Access Utah

Weekdays 9:00- 10:00 a.m., 7:00- 8:00 p.m.

Access Utah is UPR's original program focusing on the things that matter to Utah. The hour-long show airs daily at 9:00 a.m. and covers everything from pets to politics in a range of formats from in-depth interviews to call-in shows. Email us at or call at 1-800-826-1495.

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Richard Russo's novel 'Chances Are...'
Penguin Random House

One beautiful September day, three men convene on Martha’s Vineyard, friends ever since meeting in college circa the sixties. They couldn’t have been more different then, or even today – Lincoln’s a commercial real estate broker, Teddy a tiny-press publisher and Mickey a musician beyond his rockin’ age.


With police shootings in Utah reaching record highs amid a nationwide debate over police accountability, FRONTLINE and The Salt Lake Tribune are presenting Shots Fired: the first nationally broadcast documentary stemming from FRONTLINE’s Local Journalism Initiative.

Shots Fired, which premiered on PBS, examines police training, tactics, and accountability, as well as racial disparities in the way force is used and looks at the circumstances surrounding several tragic police shootings in Utah, and the laws governing use of force in the state.

A stack of books.
Kimberly Farmer / Unsplash

As we head toward the holidays we want to know what you’re reading. What’s on your nightstand or device right now?  Is there a book that has had a big impact on you? Which books are you looking forward to reading or giving as gifts? Perhaps you’d like to tell us a personal story connected to a favorite book. We’d love to hear about books in the adult, young adult and children’s categories. One suggestion or many are welcome. 

"The Sinner and the Saint" by Kevin Birmingham.
Penguin Random House

The Sinner and the Saint: Dostoevsky and the Gentleman Murderer Who Inspired a Masterpiece is the true crime story-behind-the-story of Dostoevsky’s greatest work, Crime and Punishment, and why it changed the world. November 11th marked the 200th anniversary of Dostoevsky’s birth and author Kevin Birmingham spent years researching archival material to evoke Czarist Russia at the birth of the Russian intelligentsia, along with Siberian prison camps, high-stakes trials, and gory murders and the details of Dostoevsky’s fascinating life.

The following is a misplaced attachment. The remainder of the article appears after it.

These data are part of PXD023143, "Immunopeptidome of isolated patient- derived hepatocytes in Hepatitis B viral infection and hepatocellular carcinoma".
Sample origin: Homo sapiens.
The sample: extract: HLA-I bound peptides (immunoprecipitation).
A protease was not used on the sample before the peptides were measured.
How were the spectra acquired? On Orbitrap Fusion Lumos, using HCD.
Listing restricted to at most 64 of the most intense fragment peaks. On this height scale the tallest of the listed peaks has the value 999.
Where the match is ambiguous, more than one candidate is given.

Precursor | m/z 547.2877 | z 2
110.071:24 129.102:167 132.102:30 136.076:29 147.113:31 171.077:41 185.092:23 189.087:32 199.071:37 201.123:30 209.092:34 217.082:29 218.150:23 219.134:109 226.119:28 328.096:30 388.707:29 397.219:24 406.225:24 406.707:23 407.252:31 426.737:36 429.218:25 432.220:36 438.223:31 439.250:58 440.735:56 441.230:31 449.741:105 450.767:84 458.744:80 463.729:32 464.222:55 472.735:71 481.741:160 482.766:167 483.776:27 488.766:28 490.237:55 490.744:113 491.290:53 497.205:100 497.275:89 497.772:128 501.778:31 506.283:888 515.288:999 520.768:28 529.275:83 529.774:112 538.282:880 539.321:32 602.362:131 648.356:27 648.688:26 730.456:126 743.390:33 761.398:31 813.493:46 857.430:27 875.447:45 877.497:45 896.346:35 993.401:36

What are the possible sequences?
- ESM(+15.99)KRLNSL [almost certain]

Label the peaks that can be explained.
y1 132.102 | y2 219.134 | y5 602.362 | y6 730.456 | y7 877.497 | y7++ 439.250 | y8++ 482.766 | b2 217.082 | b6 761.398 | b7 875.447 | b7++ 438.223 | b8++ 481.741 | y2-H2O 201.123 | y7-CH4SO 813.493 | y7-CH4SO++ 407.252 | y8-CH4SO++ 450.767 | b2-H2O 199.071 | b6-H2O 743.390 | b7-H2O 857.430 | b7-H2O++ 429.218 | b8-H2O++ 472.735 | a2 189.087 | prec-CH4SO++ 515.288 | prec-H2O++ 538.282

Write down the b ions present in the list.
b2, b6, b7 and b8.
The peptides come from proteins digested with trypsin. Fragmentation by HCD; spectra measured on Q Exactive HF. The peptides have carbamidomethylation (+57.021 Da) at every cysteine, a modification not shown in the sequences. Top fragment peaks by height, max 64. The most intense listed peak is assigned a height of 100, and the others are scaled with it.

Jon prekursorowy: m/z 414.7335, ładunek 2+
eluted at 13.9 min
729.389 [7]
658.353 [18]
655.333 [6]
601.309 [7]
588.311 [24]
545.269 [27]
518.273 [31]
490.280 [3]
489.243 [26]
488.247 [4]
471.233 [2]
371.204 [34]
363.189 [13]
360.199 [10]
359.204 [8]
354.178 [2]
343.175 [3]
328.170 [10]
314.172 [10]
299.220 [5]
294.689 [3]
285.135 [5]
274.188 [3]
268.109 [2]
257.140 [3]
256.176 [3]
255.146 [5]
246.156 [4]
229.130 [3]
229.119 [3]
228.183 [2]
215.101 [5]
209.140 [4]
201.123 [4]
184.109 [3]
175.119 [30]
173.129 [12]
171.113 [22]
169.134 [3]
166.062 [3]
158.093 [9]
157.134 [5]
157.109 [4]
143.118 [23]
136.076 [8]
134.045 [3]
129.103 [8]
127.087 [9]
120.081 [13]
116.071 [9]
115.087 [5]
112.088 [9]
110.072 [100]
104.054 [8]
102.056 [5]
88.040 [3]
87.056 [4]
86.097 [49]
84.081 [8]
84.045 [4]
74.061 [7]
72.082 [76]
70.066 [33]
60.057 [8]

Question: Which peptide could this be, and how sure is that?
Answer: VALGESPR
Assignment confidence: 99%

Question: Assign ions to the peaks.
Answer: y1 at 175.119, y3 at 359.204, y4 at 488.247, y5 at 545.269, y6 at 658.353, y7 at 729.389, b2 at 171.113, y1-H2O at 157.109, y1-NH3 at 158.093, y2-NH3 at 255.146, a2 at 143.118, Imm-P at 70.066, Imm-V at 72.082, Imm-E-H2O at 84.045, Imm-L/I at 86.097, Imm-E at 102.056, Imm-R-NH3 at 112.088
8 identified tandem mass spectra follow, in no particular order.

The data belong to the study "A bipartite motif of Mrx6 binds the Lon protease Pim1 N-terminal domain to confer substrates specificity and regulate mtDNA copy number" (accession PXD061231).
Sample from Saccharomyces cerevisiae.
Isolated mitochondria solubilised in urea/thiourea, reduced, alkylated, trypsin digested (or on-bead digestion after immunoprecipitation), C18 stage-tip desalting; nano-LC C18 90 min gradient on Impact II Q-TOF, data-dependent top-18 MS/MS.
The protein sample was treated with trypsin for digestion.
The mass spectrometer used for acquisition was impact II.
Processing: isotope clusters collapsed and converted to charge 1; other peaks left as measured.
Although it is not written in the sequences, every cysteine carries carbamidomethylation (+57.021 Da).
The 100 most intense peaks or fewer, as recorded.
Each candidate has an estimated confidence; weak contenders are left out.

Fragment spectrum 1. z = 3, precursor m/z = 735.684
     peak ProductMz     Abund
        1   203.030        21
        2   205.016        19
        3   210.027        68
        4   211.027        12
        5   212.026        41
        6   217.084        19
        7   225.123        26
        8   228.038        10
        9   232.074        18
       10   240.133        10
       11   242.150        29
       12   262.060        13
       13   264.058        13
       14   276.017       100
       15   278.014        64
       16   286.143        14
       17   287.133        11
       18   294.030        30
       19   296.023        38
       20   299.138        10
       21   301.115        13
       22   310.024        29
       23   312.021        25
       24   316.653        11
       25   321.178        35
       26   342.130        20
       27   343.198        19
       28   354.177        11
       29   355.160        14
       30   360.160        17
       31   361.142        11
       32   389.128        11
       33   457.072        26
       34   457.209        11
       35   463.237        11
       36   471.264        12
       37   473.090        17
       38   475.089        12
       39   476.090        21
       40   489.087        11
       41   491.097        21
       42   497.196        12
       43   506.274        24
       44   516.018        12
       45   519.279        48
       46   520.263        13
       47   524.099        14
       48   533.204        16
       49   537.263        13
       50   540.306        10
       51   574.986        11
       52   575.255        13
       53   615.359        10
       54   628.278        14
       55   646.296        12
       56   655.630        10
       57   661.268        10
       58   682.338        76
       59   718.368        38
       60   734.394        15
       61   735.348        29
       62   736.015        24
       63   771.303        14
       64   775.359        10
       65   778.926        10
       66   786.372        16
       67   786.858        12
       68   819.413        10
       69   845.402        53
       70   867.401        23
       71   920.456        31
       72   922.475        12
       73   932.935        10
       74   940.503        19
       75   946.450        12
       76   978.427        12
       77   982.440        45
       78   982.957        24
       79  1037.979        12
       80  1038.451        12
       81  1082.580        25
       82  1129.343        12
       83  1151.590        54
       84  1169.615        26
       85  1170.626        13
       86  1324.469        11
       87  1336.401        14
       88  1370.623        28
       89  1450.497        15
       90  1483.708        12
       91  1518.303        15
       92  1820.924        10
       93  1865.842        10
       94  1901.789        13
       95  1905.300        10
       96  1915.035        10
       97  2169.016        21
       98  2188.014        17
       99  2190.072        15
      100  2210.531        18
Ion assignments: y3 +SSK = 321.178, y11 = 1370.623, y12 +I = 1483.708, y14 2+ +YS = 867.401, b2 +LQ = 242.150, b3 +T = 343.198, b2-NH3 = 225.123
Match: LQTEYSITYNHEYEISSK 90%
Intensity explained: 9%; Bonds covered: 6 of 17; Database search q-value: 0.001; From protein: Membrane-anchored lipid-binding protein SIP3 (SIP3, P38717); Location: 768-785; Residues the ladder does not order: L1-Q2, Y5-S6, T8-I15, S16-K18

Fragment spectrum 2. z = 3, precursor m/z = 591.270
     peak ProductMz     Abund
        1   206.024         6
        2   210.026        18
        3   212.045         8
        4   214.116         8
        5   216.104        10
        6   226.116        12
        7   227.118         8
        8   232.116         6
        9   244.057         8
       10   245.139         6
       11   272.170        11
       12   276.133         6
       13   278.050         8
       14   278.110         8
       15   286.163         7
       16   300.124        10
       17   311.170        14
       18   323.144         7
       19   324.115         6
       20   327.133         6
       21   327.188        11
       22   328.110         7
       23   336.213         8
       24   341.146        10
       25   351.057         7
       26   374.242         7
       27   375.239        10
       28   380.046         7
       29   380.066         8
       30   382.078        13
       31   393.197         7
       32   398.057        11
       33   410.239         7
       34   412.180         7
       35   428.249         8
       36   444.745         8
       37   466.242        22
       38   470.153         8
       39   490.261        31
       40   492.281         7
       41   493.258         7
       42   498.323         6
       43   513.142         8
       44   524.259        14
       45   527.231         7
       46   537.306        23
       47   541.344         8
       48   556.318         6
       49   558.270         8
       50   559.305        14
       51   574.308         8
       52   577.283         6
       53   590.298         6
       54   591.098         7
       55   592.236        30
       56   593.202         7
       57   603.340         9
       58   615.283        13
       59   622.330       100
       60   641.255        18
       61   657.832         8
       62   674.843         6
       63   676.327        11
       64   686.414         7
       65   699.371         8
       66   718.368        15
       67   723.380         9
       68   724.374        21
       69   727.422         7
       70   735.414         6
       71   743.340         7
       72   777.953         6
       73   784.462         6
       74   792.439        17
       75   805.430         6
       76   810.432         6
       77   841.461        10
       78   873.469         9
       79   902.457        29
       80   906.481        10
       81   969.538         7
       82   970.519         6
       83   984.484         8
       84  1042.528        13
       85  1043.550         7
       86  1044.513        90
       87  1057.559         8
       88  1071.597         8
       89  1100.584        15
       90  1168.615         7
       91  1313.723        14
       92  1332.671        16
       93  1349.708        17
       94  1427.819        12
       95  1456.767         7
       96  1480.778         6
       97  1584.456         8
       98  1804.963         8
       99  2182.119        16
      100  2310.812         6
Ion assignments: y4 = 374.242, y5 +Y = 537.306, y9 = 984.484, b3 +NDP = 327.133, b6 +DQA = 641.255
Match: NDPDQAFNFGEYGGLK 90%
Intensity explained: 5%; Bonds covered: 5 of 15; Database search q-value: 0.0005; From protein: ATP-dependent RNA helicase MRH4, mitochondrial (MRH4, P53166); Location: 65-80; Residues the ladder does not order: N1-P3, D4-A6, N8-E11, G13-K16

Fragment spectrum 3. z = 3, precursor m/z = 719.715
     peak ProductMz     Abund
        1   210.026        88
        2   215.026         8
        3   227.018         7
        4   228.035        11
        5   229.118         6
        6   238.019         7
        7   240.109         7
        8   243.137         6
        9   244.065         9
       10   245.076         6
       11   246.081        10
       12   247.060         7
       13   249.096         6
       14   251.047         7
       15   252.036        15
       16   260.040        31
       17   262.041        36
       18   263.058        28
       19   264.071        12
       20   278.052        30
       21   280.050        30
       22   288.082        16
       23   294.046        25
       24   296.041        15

"Bridge of Clay" by Markus Zusak.

Bridge of Clay is the new sweeping family saga from Markus Zusak, author of the international bestseller The Book Thief, which swept the world and was made into a movie.

Bridge of Clay is the story of five brothers who bring each other up in a world run by their own rules. As the Dunbar boys love and fight and learn to reckon with the adult world, they discover the moving secret behind their father’s disappearance.

Sohaib Ghyasi / Unsplash

The U.S. withdrawal from Afghanistan raises important questions about the meaning of peacekeeping and peacebuilding in the 21st century. There is a panel discussion today (4:30 p.m. in Old Main 115 at USU and on Zoom) called “The Afghanistan Crisis: The Challenges of Peacekeeping and Peacebuilding.”

"The Last Winter" by Porter Fox.
Little Brown

As the planet warms, winter is shrinking. In the last fifty years, the Northern Hemisphere lost a million square miles of spring snowpack and in the US alone, snow cover has been reduced by 15-30%. On average, winter has shrunk by a month in most northern latitudes. In his new book “The Last Winter,” journalist Porter Fox travels along the edge of the Northern Hemisphere's snow line to track the scope of this drastic change, and how it will literally change everything—from rapid sea level rise, to fresh water scarcity for two billion people, to massive greenhouse gas emissions from thawing permafrost, and a half dozen climate tipping points that could very well spell the end of the world as we know it. This original research is animated by four harrowing and illuminating journeys—each grounded by interviews with idiosyncratic, charismatic experts in their respective fields and Fox's own narrative of growing up on a remote island in Northern Maine.